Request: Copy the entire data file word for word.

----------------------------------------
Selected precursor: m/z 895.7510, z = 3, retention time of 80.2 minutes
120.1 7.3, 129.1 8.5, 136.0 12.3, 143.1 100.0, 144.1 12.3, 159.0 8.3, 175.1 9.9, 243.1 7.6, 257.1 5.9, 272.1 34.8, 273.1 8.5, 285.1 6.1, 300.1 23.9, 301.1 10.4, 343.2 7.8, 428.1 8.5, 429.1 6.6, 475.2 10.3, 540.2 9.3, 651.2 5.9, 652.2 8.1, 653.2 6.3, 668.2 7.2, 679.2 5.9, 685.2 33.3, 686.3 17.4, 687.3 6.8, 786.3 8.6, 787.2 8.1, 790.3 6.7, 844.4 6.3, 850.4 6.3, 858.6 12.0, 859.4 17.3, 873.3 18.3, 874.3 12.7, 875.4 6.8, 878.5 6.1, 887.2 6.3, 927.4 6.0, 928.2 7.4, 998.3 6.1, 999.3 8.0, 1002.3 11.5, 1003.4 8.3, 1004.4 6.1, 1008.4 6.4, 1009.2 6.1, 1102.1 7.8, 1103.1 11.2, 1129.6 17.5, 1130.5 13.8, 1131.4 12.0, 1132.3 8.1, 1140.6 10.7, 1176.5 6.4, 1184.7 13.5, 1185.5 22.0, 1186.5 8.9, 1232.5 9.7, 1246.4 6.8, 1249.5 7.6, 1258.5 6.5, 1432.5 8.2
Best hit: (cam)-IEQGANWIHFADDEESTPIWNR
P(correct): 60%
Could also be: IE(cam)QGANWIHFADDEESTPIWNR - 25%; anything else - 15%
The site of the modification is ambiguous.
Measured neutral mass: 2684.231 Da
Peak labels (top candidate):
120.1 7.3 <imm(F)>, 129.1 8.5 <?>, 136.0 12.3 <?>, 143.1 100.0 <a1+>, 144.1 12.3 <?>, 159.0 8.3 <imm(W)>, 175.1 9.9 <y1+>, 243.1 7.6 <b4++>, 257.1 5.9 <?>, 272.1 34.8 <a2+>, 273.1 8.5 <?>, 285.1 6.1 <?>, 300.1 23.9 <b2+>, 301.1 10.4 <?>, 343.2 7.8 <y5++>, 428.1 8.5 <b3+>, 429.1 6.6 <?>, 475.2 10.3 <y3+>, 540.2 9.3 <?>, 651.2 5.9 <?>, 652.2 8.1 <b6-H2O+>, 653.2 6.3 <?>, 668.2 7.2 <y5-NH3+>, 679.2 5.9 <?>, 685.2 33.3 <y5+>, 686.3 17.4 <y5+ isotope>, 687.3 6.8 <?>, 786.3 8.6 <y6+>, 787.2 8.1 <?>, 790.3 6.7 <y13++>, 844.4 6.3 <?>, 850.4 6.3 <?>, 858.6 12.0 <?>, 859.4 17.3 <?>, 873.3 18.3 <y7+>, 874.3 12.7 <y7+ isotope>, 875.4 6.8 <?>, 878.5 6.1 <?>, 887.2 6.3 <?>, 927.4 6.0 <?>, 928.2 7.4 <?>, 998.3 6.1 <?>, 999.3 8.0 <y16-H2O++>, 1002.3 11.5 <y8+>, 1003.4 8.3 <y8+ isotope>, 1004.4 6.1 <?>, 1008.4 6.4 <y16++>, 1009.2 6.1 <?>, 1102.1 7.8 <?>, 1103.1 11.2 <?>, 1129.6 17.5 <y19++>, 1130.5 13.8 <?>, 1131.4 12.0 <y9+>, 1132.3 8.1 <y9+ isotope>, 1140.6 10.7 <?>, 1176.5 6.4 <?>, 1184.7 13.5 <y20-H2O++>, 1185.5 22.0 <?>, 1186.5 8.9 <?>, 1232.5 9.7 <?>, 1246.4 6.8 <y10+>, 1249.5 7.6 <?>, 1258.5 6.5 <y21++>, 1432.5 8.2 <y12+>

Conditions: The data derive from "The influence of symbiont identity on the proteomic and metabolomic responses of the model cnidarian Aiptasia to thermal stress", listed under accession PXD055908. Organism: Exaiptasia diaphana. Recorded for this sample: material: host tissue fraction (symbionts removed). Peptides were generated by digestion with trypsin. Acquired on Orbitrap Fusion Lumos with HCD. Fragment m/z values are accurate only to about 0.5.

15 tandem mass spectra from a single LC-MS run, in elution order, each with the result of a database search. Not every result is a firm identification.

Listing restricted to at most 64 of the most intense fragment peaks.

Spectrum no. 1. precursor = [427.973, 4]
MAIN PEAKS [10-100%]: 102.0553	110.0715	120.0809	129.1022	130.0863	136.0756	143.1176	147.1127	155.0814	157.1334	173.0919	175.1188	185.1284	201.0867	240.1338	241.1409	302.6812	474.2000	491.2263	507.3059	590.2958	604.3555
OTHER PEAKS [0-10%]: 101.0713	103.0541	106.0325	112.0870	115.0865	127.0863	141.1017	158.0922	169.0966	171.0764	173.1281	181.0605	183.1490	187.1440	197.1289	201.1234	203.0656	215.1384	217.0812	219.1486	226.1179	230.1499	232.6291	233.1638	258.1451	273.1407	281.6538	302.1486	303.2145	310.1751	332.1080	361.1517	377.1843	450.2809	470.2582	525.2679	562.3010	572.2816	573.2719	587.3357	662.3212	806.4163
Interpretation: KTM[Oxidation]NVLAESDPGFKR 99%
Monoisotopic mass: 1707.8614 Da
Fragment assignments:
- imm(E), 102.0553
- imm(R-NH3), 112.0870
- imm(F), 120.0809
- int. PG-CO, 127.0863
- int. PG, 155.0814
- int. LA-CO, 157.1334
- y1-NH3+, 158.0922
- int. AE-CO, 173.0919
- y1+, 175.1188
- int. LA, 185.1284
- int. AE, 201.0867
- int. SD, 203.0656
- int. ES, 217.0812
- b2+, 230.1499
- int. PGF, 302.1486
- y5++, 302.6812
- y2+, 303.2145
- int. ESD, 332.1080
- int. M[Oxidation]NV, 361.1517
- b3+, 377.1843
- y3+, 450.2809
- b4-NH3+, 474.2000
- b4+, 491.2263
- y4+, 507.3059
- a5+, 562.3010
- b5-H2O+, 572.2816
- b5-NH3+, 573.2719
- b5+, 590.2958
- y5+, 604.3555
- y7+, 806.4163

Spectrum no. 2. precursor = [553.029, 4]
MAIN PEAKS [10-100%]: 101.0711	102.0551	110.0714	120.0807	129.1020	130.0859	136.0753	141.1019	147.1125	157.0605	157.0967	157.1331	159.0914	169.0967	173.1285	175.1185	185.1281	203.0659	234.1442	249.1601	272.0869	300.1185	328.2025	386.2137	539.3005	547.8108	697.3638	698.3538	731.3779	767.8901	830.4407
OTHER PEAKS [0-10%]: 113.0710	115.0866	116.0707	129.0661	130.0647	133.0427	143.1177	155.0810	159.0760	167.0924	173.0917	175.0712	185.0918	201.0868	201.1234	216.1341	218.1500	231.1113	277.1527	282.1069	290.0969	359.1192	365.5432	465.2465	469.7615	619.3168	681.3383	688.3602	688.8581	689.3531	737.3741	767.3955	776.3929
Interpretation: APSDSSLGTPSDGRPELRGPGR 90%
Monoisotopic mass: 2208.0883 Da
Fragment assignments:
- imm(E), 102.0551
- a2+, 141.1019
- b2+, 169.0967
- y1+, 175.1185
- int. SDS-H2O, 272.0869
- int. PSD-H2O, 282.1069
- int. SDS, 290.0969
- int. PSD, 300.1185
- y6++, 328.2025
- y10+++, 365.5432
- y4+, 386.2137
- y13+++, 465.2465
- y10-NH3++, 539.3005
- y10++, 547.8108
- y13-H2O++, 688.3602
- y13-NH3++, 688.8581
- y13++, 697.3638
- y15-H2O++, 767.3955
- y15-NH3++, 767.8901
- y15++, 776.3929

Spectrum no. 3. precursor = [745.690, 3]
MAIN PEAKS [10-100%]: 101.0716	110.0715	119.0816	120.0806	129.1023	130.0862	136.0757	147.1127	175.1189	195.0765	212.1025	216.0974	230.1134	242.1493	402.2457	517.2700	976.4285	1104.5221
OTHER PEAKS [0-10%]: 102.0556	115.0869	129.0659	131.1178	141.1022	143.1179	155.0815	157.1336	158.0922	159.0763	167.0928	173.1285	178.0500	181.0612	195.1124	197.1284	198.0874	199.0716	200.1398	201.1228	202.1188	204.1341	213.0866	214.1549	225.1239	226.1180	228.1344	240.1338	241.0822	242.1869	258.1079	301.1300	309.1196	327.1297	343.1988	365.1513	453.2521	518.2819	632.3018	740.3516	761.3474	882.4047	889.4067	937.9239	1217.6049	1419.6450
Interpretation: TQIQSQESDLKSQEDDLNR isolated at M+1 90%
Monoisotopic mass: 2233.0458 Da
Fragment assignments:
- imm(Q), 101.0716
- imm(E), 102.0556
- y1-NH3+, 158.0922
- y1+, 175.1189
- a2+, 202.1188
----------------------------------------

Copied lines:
Selected precursor: m/z 895.7510, z = 3, retention time of 80.2 minutes
120.1 7.3, 129.1 8.5, 136.0 12.3, 143.1 100.0, 144.1 12.3, 159.0 8.3, 175.1 9.9, 243.1 7.6, 257.1 5.9, 272.1 34.8, 273.1 8.5, 285.1 6.1, 300.1 23.9, 301.1 10.4, 343.2 7.8, 428.1 8.5, 429.1 6.6, 475.2 10.3, 540.2 9.3, 651.2 5.9, 652.2 8.1, 653.2 6.3, 668.2 7.2, 679.2 5.9, 685.2 33.3, 686.3 17.4, 687.3 6.8, 786.3 8.6, 787.2 8.1, 790.3 6.7, 844.4 6.3, 850.4 6.3, 858.6 12.0, 859.4 17.3, 873.3 18.3, 874.3 12.7, 875.4 6.8, 878.5 6.1, 887.2 6.3, 927.4 6.0, 928.2 7.4, 998.3 6.1, 999.3 8.0, 1002.3 11.5, 1003.4 8.3, 1004.4 6.1, 1008.4 6.4, 1009.2 6.1, 1102.1 7.8, 1103.1 11.2, 1129.6 17.5, 1130.5 13.8, 1131.4 12.0, 1132.3 8.1, 1140.6 10.7, 1176.5 6.4, 1184.7 13.5, 1185.5 22.0, 1186.5 8.9, 1232.5 9.7, 1246.4 6.8, 1249.5 7.6, 1258.5 6.5, 1432.5 8.2
Best hit: (cam)-IEQGANWIHFADDEESTPIWNR
P(correct): 60%
Could also be: IE(cam)QGANWIHFADDEESTPIWNR - 25%; anything else - 15%
The site of the modification is ambiguous.
Measured neutral mass: 2684.231 Da
Peak labels (top candidate):
120.1 7.3 <imm(F)>, 129.1 8.5 <?>, 136.0 12.3 <?>, 143.1 100.0 <a1+>, 144.1 12.3 <?>, 159.0 8.3 <imm(W)>, 175.1 9.9 <y1+>, 243.1 7.6 <b4++>, 257.1 5.9 <?>, 272.1 34.8 <a2+>, 273.1 8.5 <?>, 285.1 6.1 <?>, 300.1 23.9 <b2+>, 301.1 10.4 <?>, 343.2 7.8 <y5++>, 428.1 8.5 <b3+>, 429.1 6.6 <?>, 475.2 10.3 <y3+>, 540.2 9.3 <?>, 651.2 5.9 <?>, 652.2 8.1 <b6-H2O+>, 653.2 6.3 <?>, 668.2 7.2 <y5-NH3+>, 679.2 5.9 <?>, 685.2 33.3 <y5+>, 686.3 17.4 <y5+ isotope>, 687.3 6.8 <?>, 786.3 8.6 <y6+>, 787.2 8.1 <?>, 790.3 6.7 <y13++>, 844.4 6.3 <?>, 850.4 6.3 <?>, 858.6 12.0 <?>, 859.4 17.3 <?>, 873.3 18.3 <y7+>, 874.3 12.7 <y7+ isotope>, 875.4 6.8 <?>, 878.5 6.1 <?>, 887.2 6.3 <?>, 927.4 6.0 <?>, 928.2 7.4 <?>, 998.3 6.1 <?>, 999.3 8.0 <y16-H2O++>, 1002.3 11.5 <y8+>, 1003.4 8.3 <y8+ isotope>, 1004.4 6.1 <?>, 1008.4 6.4 <y16++>, 1009.2 6.1 <?>, 1102.1 7.8 <?>, 1103.1 11.2 <?>, 1129.6 17.5 <y19++>, 1130.5 13.8 <?>, 1131.4 12.0 <y9+>, 1132.3 8.1 <y9+ isotope>, 1140.6 10.7 <?>, 1176.5 6.4 <?>, 1184.7 13.5 <y20-H2O++>, 1185.5 22.0 <?>, 1186.5 8.9 <?>, 1232.5 9.7 <?>, 1246.4 6.8 <y10+>, 1249.5 7.6 <?>, 1258.5 6.5 <y21++>, 1432.5 8.2 <y12+>

Conditions: The data derive from "The influence of symbiont identity on the proteomic and metabolomic responses of the model cnidarian Aiptasia to thermal stress", listed under accession PXD055908. Organism: Exaiptasia diaphana. Recorded for this sample: material: host tissue fraction (symbionts removed). Peptides were generated by digestion with trypsin. Acquired on Orbitrap Fusion Lumos with HCD. Fragment m/z values are accurate only to about 0.5.

15 tandem mass spectra from a single LC-MS run, in elution order, each with the result of a database search. Not every result is a firm identification.

Listing restricted to at most 64 of the most intense fragment peaks.

Spectrum no. 1. precursor = [427.973, 4]
MAIN PEAKS [10-100%]: 102.0553	110.0715	120.0809	129.1022	130.0863	136.0756	143.1176	147.1127	155.0814	157.1334	173.0919	175.1188	185.1284	201.0867	240.1338	241.1409	302.6812	474.2000	491.2263	507.3059	590.2958	604.3555
OTHER PEAKS [0-10%]: 101.0713	103.0541	106.0325	112.0870	115.0865	127.0863	141.1017	158.0922	169.0966	171.0764	173.1281	181.0605	183.1490	187.1440	197.1289	201.1234	203.0656	215.1384	217.0812	219.1486	226.1179	230.1499	232.6291	233.1638	258.1451	273.1407	281.6538	302.1486	303.2145	310.1751	332.1080	361.1517	377.1843	450.2809	470.2582	525.2679	562.3010	572.2816	573.2719	587.3357	662.3212	806.4163
Interpretation: KTM[Oxidation]NVLAESDPGFKR 99%
Monoisotopic mass: 1707.8614 Da
Fragment assignments:
- imm(E), 102.0553
- imm(R-NH3), 112.0870
- imm(F), 120.0809
- int. PG-CO, 127.0863
- int. PG, 155.0814
- int. LA-CO, 157.1334
- y1-NH3+, 158.0922
- int. AE-CO, 173.0919
- y1+, 175.1188
- int. LA, 185.1284
- int. AE, 201.0867
- int. SD, 203.0656
- int. ES, 217.0812
- b2+, 230.1499
- int. PGF, 302.1486
- y5++, 302.6812
- y2+, 303.2145
- int. ESD, 332.1080
- int. M[Oxidation]NV, 361.1517
- b3+, 377.1843
- y3+, 450.2809
- b4-NH3+, 474.2000
- b4+, 491.2263
- y4+, 507.3059
- a5+, 562.3010
- b5-H2O+, 572.2816
- b5-NH3+, 573.2719
- b5+, 590.2958
- y5+, 604.3555
- y7+, 806.4163

Spectrum no. 2. precursor = [553.029, 4]
MAIN PEAKS [10-100%]: 101.0711	102.0551	110.0714	120.0807	129.1020	130.0859	136.0753	141.1019	147.1125	157.0605	157.0967	157.1331	159.0914	169.0967	173.1285	175.1185	185.1281	203.0659	234.1442	249.1601	272.0869	300.1185	328.2025	386.2137	539.3005	547.8108	697.3638	698.3538	731.3779	767.8901	830.4407
OTHER PEAKS [0-10%]: 113.0710	115.0866	116.0707	129.0661	130.0647	133.0427	143.1177	155.0810	159.0760	167.0924	173.0917	175.0712	185.0918	201.0868	201.1234	216.1341	218.1500	231.1113	277.1527	282.1069	290.0969	359.1192	365.5432	465.2465	469.7615	619.3168	681.3383	688.3602	688.8581	689.3531	737.3741	767.3955	776.3929
Interpretation: APSDSSLGTPSDGRPELRGPGR 90%
Monoisotopic mass: 2208.0883 Da
Fragment assignments:
- imm(E), 102.0551
- a2+, 141.1019
- b2+, 169.0967
- y1+, 175.1185
- int. SDS-H2O, 272.0869
- int. PSD-H2O, 282.1069
- int. SDS, 290.0969
- int. PSD, 300.1185
- y6++, 328.2025
- y10+++, 365.5432
- y4+, 386.2137
- y13+++, 465.2465
- y10-NH3++, 539.3005
- y10++, 547.8108
- y13-H2O++, 688.3602
- y13-NH3++, 688.8581
- y13++, 697.3638
- y15-H2O++, 767.3955
- y15-NH3++, 767.8901
- y15++, 776.3929

Spectrum no. 3. precursor = [745.690, 3]
MAIN PEAKS [10-100%]: 101.0716	110.0715	119.0816	120.0806	129.1023	130.0862	136.0757	147.1127	175.1189	195.0765	212.1025	216.0974	230.1134	242.1493	402.2457	517.2700	976.4285	1104.5221
OTHER PEAKS [0-10%]: 102.0556	115.0869	129.0659	131.1178	141.1022	143.1179	155.0815	157.1336	158.0922	159.0763	167.0928	173.1285	178.0500	181.0612	195.1124	197.1284	198.0874	199.0716	200.1398	201.1228	202.1188	204.1341	213.0866	214.1549	225.1239	226.1180	228.1344	240.1338	241.0822	242.1869	258.1079	301.1300	309.1196	327.1297	343.1988	365.1513	453.2521	518.2819	632.3018	740.3516	761.3474	882.4047	889.4067	937.9239	1217.6049	1419.6450
Interpretation: TQIQSQESDLKSQEDDLNR isolated at M+1 90%
Monoisotopic mass: 2233.0458 Da
Fragment assignments:
- imm(Q), 101.0716
- imm(E), 102.0556
- y1-NH3+, 158.0922
- y1+, 175.1189
- a2+, 202.1188